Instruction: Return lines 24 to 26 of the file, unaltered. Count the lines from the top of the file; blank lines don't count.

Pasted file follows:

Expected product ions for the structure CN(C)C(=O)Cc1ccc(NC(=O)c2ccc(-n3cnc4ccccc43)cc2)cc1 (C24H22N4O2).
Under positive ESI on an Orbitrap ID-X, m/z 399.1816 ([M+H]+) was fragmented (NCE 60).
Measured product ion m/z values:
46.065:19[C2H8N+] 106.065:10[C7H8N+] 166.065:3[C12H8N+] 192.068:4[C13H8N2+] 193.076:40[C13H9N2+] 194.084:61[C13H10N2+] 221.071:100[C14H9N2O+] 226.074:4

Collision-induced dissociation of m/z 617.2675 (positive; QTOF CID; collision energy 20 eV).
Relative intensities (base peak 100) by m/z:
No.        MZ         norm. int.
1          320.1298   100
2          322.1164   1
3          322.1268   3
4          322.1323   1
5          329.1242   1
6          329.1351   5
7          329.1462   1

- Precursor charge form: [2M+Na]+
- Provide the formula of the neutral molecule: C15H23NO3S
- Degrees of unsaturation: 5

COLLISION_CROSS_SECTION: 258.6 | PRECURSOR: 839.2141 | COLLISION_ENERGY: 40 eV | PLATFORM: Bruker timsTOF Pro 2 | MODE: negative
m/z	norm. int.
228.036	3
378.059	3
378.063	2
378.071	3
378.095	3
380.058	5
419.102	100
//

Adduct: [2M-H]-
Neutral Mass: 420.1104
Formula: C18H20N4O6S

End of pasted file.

378.095	3
380.058	5
419.102	100